- Are pet vaccinations really important?
- Do animal diseases still exist in the community?
- When should I begin vaccinating my pet?
- What if I missed a vaccination?
- Are there vaccination risks and alternatives?
- What alternative vaccinations are available?
- C5 vaccination for dogs
- F4 vaccination for cats
- Rabbit and ferret vaccinations
When it comes to providing you pet quality care, it is important to be informed and up to date with all health requirements and prevention methods. Vaccinations for your pet is important to ensure your pet will live a fulfilling life without disease or illness.
Are pet vaccinations really important?
You bet they are! Serious disease that can easily be vaccinated against causes misery and distress in pets. These diseases can either be fatal or cause serious ongoing medical complications. Unfortunately many preventable diseases are still all too commonly seen.
Do animal diseases still exist in the community?
Fortunately, due to vaccinations, many pet owners neversee these diseases in their pets. However, the risk of your unvaccinated pet contracting these diseases still exists within the community today. Parvo virus, for example, is a potentially fatal disease that stays within soil and the environment for many months. With one infected pup shedding millions upon millions of viral particles, exposure of your dog is almost gauranteed on the streets, in parks, and walked home by your own shoes!
When should I begin vaccinating my pet?
Vaccinations begin between 6 and 8 weeks of age and requier a course of vaccinations.
Vaccinations are vital for strengthening your pet's immune system, in the early stages of its life. Annual vaccinations are then required to maintain a strong immune system and prevent against life-threatening disease.
What if I have missed a vaccination?
If you have missed a vaccination for your pet, please contact us immediately to discuss re-starting the vaccination course.
Are there vaccination risks and alternatives?
We know that some of you may be cautious about 'over vaccinating' your pet. The risk of vaccination is minimal compared to the risk of diseases. We are happy to discuss the relative risks of different vaccines and the risk of not vaccinating.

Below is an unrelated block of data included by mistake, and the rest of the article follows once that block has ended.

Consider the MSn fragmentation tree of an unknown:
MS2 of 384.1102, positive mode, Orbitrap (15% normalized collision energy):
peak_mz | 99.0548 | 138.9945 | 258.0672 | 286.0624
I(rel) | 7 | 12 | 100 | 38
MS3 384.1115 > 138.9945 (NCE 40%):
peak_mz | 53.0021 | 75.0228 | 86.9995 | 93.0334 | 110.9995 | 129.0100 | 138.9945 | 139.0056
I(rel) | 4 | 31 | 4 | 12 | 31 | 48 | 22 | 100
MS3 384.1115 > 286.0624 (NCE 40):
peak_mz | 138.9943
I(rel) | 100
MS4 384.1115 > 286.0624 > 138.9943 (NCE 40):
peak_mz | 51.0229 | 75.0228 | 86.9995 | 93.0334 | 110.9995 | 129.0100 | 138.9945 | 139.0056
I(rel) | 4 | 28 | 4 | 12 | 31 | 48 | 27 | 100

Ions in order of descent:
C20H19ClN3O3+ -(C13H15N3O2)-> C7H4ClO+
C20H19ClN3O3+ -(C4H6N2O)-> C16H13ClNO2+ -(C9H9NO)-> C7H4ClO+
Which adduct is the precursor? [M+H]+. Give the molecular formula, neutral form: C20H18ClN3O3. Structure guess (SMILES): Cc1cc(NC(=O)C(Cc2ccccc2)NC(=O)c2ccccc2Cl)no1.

Many different vaccine types, brands, and vaccination protocols exist. Our recommendation is based on first-hand experience of diseases in the area, manufacturer’s regulatory recommendations, and best practice guidelines of the World Small Animal Veterinary Association.
What alternative vaccinations are available?
A new blood test can be taken to determine if certain vaccinations are required, based on your pet’s antibodies.
Different vaccine brands and types of vaccine may be administered and individual vaccination plans can be made depending upon your pet’s individual health status and environment. Please make an appointment with your vet to discuss and develop an alternate plan.
C5 Vaccination for Dogs
This vaccination is required for boarding kennels and for admission to our hospital for non-emergency procedures. It protects against the following fatal diseases:
- Canine Parvo virus
- Canine Parainfluenza Virus
Additional protection can also be provided for:
- Corona Virus
F4 Vaccination for Cats
This is required for catteries and for admission to our hospital for non-emergency procedures. It protects against the following fatal and potentially fatal diseases:
- Feline Enteritis
- Feline Herpes
- Feline Calici Virus
- Feline Rhinotrachetis Virus
Additional vaccination protection can also be provided for:
- Feline Immunodeficiency Virus (FIV, Feline Aids)
Rabbit and Ferret Vaccinations
We vaccinate ferrets for Distemper.
Rabbits are vaccinated against Calicivirus (RHDV). Due to the prevalence of new strains of Calicivirus/RHDV released to decrease the wild rabbit population contact the clinic it is vital to immediately to organize vaccination of any new pet rabbits and to ensure vaccination of older rabbits is up to-date.
Rabbits require a course of injections and then regular injections thereafter for best protection against this fatal disease.
RHDV can remain in the environment for an extended period and can be transmitted on objects and via some insects. The following precautions can reduce the risk of infection:
- Keep your pet rabbit indoors
- Rabbit-proof your backyard to prevent access by wild rabbits
- Regularly decontaminate equipment and materials including cages, hutches, bowls
- Limit contact between and handling of unfamiliar pet rabbits
- Decontaminate hands, shoes and clothing after handling other than your own rabbits
- Control fleas
- Control insects (especially flies) as much as possible both indoors and outdoors
- Avoid cutting grass and feeding it to rabbits if there is the risk of contamination from wild rabbits
We are happy to discuss vaccinations with you, so that you can make an informed decision about what's best for your pet.